It’s still no rugged rock crawler, but the Forester can venture a little further off made roads than your average medium SUV might.

On groomed surfaces the Forester is pleasantly quiet. Road noise is low, and engine noise is as low as it should be in average driving conditions. Push hard and there’s a bit of thrash from the engine under load, but thankfully the CVT keeps its wits about it and moves to a stepped mode to simulate the characteristics of a regular automatic.

Ride might not be as supple as expected, though. It’s not jarringly firm, but given the more relaxed feel from other areas of the car, the firmness over small bumps won’t impress all drivers. At the same time, the Forester recovers well over more pronounced imperfections and can deal readily with churned-up off-road surfaces.

Subaru's clever camera-based safety systems bring a lot of tech, and tend to do most things well, including one of the smoothest and most natural-feeling adaptive cruise-control systems. On the other hand, hair-trigger AEB that jumps in far too often isn't as likeable, nor is the facial recognition system that chimes every time you turn away for an over-shoulder head check – just a touch too nannying.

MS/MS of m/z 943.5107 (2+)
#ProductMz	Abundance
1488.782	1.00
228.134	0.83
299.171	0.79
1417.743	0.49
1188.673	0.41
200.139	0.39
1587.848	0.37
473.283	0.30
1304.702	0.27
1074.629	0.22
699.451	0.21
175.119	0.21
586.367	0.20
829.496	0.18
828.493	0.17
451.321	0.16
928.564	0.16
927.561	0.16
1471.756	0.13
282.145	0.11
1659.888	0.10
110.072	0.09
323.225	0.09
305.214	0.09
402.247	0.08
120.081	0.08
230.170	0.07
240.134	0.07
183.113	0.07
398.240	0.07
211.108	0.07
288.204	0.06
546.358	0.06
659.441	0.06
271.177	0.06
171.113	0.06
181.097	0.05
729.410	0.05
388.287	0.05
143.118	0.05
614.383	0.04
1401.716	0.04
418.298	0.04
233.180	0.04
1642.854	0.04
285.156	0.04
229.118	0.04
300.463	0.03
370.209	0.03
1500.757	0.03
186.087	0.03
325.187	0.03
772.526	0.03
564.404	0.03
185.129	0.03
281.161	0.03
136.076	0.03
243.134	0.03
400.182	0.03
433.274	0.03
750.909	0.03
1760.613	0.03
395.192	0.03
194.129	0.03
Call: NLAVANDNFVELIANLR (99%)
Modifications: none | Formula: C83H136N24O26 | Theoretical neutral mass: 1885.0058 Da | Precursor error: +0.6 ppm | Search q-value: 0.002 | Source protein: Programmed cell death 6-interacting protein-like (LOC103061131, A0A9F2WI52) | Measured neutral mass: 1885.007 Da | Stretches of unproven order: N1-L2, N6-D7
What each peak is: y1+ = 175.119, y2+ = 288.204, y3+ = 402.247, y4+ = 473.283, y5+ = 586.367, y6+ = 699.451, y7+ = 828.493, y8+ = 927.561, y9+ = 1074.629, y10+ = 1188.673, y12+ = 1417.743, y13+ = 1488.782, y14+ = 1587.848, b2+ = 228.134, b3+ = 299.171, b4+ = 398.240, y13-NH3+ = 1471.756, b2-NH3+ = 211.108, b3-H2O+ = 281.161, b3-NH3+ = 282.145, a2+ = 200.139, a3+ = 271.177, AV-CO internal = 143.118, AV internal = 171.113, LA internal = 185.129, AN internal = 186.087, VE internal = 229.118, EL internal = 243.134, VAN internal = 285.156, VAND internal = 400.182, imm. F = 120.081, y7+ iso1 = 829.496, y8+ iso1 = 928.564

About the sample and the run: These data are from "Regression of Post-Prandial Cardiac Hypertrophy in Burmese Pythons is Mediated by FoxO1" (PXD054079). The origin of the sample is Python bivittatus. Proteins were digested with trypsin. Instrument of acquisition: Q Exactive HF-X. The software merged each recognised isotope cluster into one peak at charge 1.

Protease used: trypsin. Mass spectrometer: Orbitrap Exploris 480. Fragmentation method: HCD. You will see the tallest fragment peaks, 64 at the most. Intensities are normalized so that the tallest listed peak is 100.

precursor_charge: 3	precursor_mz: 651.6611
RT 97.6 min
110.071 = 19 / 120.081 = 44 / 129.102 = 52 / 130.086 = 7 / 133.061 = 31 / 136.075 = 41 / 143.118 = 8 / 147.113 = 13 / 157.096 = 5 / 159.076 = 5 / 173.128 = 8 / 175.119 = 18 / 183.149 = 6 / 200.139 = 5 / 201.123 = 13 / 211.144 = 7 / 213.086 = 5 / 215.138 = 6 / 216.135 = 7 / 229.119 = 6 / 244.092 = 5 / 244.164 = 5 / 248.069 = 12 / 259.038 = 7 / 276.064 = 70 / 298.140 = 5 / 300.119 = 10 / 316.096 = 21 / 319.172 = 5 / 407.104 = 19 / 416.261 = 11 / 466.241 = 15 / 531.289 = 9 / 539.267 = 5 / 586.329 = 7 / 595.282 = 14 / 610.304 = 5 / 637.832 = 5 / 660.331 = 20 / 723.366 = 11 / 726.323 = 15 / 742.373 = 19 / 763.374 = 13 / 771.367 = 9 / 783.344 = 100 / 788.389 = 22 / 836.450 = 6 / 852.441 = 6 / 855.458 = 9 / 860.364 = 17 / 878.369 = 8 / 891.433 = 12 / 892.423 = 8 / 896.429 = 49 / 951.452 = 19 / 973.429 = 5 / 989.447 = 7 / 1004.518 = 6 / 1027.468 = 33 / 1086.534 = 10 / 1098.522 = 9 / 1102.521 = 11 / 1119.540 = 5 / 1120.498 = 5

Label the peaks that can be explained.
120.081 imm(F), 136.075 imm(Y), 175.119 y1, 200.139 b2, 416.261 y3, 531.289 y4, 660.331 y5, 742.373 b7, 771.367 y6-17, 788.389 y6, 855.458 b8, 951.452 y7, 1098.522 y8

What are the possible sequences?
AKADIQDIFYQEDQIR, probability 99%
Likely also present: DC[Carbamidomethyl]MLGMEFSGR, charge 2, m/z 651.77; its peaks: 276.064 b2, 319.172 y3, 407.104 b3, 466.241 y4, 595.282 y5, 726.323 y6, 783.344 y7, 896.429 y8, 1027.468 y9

Setting the system up to recognise users is a bit of a chore too, so in many cases owners won't unlock the personalisation options available out of apathy more than anything else.

From an ownership perspective, the new Forester asks for a service at 12-month or 12,500km intervals, with a five-year capped-price servicing program. After those first five visits you’ll have accrued $2388.34 in scheduled charges, which makes the Forester more expensive to maintain than many rivals.

Ultimately, though, the Subaru Forester puts together a stack of mainstream functions done well. Passenger space, boot space, capability and versatility have been given due attention during development and it shows.

The new Forester doesn’t break moulds for design or packaging, but it builds on established formulas set by the previous-generation car – and by competitors – and hones them to create a better family SUV.

Unremarkable though it may be in many ways, the Forester’s strength lies in its inconspicuous adaptability to family life.

MORE: Forester news, reviews, comparisons and videos
MORE: Everything Subaru

Related listening

Looking for a deal on this car?
Chat to us now